Schering-Plough is celebrating what its chief executive Fred Hassan describes as the continuance of “an extraordinary transformation” as the company posted a strong set of financials that were again driven by its cholesterol franchise.
Net income for the fourth quarter rose 75% to $182 million, or $0.12 per share, and the company noted that those figures include an unfavourable impact of $0.04 per share related to the streamlining its manufacturing operations and a charge of $0.01 per share related to the licensing of the over-the-counter heartburn treatment Zegerid (omeprazole/sodium bicarbonate).
Adjusted net sales were up 18.1% to $3.20 billion, which includes the contribution of Merck & Co/S-P joint venture products Zetia (ezetimibe) and Vytorin (ezetimibe and simvastatin). Total revenues from the drugs came to $1.1 billion, an increase of 45.7%, and S-P’s share was $541 million. was the headline news, with equity income from the JV coming in at $390 million from $215 million a year ago. However, and perhaps more pleasing, was the performance of other key drugs in the firm’s portfolio.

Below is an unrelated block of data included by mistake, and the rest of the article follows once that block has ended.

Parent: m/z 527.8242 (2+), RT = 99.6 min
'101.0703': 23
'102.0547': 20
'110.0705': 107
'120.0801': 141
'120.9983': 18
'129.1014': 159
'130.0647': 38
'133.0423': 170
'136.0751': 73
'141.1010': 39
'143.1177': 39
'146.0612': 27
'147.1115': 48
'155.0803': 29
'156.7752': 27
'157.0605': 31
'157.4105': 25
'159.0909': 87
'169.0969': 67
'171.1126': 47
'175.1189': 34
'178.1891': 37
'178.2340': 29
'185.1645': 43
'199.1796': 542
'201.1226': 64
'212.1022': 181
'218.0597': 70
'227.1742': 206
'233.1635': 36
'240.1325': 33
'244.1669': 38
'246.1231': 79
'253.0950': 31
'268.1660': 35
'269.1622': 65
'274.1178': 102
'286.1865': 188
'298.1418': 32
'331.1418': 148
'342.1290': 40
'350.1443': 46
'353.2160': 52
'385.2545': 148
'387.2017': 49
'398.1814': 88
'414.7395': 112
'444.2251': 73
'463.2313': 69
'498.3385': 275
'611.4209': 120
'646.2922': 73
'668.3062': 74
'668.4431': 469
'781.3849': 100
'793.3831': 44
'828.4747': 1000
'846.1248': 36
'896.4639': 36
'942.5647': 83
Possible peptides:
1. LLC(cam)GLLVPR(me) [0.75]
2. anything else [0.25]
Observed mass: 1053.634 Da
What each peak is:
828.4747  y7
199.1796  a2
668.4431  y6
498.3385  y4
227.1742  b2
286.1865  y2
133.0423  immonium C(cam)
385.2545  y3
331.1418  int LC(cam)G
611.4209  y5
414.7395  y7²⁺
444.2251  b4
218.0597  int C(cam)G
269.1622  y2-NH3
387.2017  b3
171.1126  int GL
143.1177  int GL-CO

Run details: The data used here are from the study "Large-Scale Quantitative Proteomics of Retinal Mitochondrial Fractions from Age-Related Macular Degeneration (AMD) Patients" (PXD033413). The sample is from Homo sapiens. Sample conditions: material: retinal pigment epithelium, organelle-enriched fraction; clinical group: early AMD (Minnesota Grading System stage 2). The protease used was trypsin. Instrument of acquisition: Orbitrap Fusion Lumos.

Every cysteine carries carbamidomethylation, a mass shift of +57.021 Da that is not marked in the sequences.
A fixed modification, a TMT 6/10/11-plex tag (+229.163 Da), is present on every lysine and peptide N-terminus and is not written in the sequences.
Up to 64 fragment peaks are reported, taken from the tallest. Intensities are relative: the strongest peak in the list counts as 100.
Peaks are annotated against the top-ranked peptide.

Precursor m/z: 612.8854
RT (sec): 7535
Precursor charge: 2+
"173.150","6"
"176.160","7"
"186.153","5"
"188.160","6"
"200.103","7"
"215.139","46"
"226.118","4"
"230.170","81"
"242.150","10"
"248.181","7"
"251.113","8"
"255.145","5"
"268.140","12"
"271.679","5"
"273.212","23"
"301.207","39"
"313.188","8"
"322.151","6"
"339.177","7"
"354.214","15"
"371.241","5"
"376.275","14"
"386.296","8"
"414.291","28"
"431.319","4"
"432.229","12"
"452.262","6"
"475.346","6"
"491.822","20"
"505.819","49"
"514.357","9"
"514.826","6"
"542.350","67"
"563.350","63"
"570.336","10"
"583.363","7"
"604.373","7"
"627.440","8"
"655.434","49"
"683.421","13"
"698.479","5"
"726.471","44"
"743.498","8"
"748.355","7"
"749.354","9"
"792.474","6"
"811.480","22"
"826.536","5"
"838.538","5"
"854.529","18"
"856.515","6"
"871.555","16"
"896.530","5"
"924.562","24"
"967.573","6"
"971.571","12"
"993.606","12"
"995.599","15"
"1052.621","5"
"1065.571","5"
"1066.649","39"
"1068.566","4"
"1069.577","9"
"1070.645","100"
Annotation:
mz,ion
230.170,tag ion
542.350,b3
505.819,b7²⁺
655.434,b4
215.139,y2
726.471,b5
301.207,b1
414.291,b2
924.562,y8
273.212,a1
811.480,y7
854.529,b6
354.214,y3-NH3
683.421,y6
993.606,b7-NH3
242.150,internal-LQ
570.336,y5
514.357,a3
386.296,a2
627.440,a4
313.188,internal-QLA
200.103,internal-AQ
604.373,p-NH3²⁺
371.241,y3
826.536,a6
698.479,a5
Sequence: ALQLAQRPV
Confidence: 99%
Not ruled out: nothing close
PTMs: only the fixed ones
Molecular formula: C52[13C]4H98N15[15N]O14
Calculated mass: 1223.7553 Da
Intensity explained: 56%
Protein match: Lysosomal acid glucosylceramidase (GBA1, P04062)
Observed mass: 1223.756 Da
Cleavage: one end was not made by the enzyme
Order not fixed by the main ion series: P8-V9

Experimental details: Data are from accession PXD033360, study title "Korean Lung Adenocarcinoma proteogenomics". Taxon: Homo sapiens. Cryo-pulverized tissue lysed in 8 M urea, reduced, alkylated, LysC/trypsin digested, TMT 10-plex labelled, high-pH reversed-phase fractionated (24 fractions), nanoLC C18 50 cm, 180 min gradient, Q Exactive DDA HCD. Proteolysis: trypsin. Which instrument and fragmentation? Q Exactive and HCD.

Sales of the arthritis drug Remicade (infliximab)advanced 34% to $337 million in the quarter, helped by expanded indications, while Nasonex (mometasone furoate) for allergies brought in $253 million, up 37%. Brain cancer treatment Temodar enjoyed a sales rise of 18% to $189 million, but Peg-Intron (peginterferon alfa) fell 3% to $208 million, hampered by a decline in sales for Japan.
It is all a far cry from almost four years ago, when Mr Hassan joined the company, and S-P was struggling with the loss of patent protection on its multibillion dollar allergy drug Claritin (loratadine), accounting scandals and compliance problems at its manufacturing plants. Mr Hassan introduced what he calls the Action Agenda, which involves a stringent cost-cutting programme while increasing strength and depth across product portfolios.
It is this diversity, which reduces S-P’s reliance on the cholesterol market, which is impressing analysts at the moment. In terms of pipeline, the firm does not have anything like the most impressive in the industry but Mr Hassan noted that three of the company's most visible Phase II projects have been granted fast-track designation by the US Food and Drug Administration: a novel thrombin receptor antagonist for acute coronary syndrome and secondary prevention; vicriviroc for HIV and a protease inhibitor compound for hepatitis C. The firm’s R&D spend in the fourth quarter rose 33% to $631 million.